BRCA-related cancers are treated based on the clinical characteristics of each cancer. For example, in early stage breast cancer, tumor size, involvement of lymph nodes, and results from testing the tumor for specific molecular markers (such as estrogen and progesterone receptors and Her2/neu) influence treatment recommendations regarding chemotherapy, hormonal therapy and other targeted therapies. In general, BRCA1 carriers are more likely to develop cancers that are triple negative, meaning they do not express estrogen, progesterone, or Her2/neu receptors. These triple negative cancers typically require chemotherapy even if they are diagnosed at an early stage.
In addition, women who carry BRCA mutations are at increased risk of developing a subsequent new breast cancer. Women with BRCA mutations who are diagnosed with breast cancer have about a 50% risk of developing a second breast cancer in their lifetime, although this is dependent on the age of the first breast cancer and other factors. Therefore, removal of both breasts is discussed with women with BRCA mutations at the time of cancer diagnosis, though it remains a personal decision as the cancer can also be treated by less extensive surgery followed by radiation.
In BRCA1/2-related cancers which are metastatic (meaning that cancer has spread outside the breast area) there are clinical trials currently investigating whether certain chemotherapy regimens and medications improve outcomes. Some clinical trials investigate new drugs, while others compare medications that are already on the market. Chemotherapies that contain platinum are commercially available and seem to be particularly effective for later stage BRCA-related cancers. Research studies are underway to determine the efficacy of platinum-based chemotherapies in treating BRCA-related cancers both in metastatic disease and also in earlier stage cancers in which chemotherapy is being given prior to surgery.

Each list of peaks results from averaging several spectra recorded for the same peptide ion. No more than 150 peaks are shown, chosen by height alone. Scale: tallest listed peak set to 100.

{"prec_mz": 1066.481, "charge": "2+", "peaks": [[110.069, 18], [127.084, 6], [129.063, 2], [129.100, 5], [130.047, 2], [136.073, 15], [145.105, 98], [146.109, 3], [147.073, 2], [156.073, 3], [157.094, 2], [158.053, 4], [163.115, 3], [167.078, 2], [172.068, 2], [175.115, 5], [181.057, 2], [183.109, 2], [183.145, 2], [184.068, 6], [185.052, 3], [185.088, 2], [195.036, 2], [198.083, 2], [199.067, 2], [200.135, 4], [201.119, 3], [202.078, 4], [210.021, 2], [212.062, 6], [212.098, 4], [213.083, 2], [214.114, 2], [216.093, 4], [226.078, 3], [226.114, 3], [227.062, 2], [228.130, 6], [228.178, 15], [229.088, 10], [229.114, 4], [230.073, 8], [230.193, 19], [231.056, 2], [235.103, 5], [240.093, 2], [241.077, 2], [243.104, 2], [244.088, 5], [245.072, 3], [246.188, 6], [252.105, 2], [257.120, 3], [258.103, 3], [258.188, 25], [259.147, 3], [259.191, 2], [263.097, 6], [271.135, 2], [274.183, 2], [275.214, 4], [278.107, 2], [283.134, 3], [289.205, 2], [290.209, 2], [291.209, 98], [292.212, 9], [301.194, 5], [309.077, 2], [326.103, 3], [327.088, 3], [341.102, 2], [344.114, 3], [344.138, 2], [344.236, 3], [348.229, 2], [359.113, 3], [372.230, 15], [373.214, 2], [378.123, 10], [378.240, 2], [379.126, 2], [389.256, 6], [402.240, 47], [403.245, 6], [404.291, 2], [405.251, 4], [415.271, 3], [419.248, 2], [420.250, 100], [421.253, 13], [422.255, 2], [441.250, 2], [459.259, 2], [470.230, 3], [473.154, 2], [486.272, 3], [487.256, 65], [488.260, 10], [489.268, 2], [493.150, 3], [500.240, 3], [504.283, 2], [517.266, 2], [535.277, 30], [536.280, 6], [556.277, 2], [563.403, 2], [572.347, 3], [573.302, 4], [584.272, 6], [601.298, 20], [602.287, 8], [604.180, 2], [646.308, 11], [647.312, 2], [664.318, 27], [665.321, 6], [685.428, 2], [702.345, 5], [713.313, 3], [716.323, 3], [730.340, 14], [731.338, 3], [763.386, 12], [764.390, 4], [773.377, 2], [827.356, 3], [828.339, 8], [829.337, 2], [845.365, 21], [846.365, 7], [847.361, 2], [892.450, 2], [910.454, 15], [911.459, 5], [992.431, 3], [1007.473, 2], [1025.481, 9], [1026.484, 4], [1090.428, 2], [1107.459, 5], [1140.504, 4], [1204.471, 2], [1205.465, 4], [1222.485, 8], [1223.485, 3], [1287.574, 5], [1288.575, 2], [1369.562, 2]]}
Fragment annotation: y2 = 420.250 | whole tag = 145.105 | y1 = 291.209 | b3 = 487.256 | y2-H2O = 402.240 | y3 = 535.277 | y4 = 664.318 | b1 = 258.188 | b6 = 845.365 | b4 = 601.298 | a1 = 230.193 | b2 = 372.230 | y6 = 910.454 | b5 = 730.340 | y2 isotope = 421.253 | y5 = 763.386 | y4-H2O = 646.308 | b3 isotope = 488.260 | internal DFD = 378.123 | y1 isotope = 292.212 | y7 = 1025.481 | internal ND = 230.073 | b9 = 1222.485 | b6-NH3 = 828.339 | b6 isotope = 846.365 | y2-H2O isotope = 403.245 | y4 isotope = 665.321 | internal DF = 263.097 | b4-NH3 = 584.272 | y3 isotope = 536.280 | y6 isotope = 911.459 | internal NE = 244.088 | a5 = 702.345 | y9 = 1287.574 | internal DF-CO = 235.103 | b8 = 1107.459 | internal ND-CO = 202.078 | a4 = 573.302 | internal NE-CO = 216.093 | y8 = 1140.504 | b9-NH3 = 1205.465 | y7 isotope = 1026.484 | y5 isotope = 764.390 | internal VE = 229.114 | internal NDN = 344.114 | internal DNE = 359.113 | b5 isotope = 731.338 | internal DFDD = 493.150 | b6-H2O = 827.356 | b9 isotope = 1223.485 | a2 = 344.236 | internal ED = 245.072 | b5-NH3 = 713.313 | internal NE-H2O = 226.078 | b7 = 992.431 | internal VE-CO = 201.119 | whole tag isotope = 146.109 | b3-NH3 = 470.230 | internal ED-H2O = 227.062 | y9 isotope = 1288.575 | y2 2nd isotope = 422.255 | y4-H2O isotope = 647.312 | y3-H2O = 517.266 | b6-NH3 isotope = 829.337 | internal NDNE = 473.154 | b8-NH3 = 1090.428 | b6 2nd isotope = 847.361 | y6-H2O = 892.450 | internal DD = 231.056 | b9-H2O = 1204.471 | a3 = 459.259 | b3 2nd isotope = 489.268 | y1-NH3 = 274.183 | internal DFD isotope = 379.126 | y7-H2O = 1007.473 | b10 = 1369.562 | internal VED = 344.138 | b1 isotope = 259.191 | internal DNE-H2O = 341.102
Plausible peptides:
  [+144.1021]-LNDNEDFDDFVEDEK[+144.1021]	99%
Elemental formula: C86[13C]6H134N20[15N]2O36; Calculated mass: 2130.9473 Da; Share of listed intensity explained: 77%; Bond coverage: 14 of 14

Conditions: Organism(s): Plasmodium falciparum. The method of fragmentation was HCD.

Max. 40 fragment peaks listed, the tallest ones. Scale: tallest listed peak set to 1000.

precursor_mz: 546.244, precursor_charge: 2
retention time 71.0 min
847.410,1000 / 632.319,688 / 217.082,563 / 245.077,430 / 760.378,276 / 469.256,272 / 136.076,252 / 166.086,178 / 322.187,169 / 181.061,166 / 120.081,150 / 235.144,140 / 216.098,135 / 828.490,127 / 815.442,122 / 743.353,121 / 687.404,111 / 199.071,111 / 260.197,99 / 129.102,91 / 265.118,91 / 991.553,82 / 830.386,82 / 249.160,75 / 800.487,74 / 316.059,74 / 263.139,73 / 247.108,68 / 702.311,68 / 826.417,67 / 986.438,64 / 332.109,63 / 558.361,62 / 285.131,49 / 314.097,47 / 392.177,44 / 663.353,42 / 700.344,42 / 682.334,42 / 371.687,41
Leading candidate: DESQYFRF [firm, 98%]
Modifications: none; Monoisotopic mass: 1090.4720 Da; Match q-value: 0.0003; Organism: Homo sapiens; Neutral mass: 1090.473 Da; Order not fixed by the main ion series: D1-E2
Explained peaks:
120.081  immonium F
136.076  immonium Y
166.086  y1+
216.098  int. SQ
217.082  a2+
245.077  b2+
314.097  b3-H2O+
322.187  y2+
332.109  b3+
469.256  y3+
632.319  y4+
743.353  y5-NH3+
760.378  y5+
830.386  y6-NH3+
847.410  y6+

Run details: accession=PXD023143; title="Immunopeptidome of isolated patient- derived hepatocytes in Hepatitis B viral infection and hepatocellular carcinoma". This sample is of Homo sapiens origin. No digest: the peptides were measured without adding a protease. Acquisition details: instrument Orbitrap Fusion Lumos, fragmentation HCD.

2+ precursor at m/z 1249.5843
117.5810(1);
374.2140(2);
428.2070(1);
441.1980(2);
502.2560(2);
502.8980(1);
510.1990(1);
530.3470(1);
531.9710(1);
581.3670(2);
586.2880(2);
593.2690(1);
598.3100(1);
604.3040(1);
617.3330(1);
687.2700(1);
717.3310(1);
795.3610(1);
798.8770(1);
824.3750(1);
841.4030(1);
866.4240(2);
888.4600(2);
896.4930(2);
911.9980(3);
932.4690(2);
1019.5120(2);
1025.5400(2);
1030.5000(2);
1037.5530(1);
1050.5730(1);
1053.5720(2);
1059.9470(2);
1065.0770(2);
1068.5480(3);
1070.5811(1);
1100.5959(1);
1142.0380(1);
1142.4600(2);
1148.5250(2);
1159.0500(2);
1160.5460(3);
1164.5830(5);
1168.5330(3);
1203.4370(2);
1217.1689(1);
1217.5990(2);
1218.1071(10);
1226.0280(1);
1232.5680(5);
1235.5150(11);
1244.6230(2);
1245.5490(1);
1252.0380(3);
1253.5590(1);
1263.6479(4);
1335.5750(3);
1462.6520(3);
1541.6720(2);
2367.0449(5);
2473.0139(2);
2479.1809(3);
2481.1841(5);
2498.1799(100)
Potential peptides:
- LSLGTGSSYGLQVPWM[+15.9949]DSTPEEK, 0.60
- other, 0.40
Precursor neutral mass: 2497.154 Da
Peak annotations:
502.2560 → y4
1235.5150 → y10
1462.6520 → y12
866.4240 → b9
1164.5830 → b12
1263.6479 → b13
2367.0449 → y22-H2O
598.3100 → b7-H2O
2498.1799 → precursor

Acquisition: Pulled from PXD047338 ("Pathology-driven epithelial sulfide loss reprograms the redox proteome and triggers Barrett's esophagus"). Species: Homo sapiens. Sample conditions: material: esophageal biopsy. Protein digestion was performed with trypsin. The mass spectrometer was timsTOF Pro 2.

One new class of drugs being studied in BRCA1/2 carriers is called PARP inhibitors. PARP inhibitors have been studied in individuals with cancers associated with BRCA1/2 mutations. In some of the women and men on these trials, tumors decreased in size, and in many others, the tumors stopped growing. Therefore, there has been significant enthusiasm for further exploring these drugs. PARP inhibitors have also been studied in individuals with advanced tumors that were not related to inherited BRCA1/2 mutations. Although there does seem to be therapeutic activity in women with non-inherited BRCA1/2 ovarian cancer, little therapeutic activity has been seen in non-BRCA1/2 breast cancer. One challenge with the information from research done in advanced breast cancers that were not related to BRCA1/2, is that the largest study to date employed a drug that was not actually a PARP inhibitor, though it was believed to be one at the time.
There are currently many different PARP inhibitors made by different companies but none are approved by the Food and Drug Administration. Therefore, access to PARP inhibitors can be gained through clinical trials and to a limited extent, by compassionate use.
Although developing PARP inhibitors has been challenging, they are still an exciting area of investigation. Researchers and pharmaceutical companies are currently conducting clinical trials to evaluate PARP's in BRCA carriers, since initial studies in carriers showed promise. BRCA carriers are excellent candidates for these clinical trials and it is hoped that the trials will result in more therapeutic options for individuals with BRCA-related cancers.
To learn more about the different BRCA-related cancers and common approaches to diagnosis and management, visit the Abramson Cancer Center's Oncolink website: